Daphne du Maurier was partially inspired by Jane Eyre when writing this book, so I could not help compare it to that book which I love. The characters are not exactly the same, but I enjoyed reading this book almost as much. It is very well written. I'm not someone who writes a lot gothic or mystery literature, but the atmosphere is almost perfect. Du Maurier is an excellent writer. The prose can be poetic. She's good at dialogue especially with characterizations as well. Mrs. Danvers is incredibly creepy, de Winter is mysterious, and the nameless protagonist is relateable. While very naive at the beginning, it's hard not to feel sympathetic for the character. She's also been put in a very hard situation when they go back to Manderley. The use of the nameless protagonist device is something I encountered in Fight Club, so I was not put off by that. Though it did feel du Maurier was teasing the reader at the beginning with the fact we'd never find out. All in all, a very good read with lots of atmosphere, suspense, and just enough romance.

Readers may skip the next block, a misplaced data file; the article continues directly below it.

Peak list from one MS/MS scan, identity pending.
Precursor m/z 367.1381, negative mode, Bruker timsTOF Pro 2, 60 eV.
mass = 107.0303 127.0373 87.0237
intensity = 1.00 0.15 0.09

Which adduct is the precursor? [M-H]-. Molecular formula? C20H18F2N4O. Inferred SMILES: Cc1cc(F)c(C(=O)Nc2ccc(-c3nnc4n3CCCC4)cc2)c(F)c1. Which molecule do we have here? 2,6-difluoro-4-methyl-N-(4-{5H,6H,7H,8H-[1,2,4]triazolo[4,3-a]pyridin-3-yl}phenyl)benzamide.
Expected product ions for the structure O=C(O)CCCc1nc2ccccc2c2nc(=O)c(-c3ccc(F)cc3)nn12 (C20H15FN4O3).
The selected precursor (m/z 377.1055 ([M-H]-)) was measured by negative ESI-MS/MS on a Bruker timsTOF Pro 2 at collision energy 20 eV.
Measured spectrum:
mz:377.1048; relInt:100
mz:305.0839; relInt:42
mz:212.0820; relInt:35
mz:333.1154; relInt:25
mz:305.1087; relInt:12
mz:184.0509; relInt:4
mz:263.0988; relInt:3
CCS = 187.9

I did not read this book for awhile because I had seen the Alfred Hitchcock adaptation with Laurence Olivier and Joan Fontaine. I did not have the time to rewatch the film, but I remember liking it very much as I do most Hitchcock films, and I also like Olivier. I recommend it as a companion to the book.
What I learned about Chris: She mentioned relating to the young heroine in this, and I did as well. She also appreciates good prose and gothic suspense. Unsurprisingly, Chris has good taste in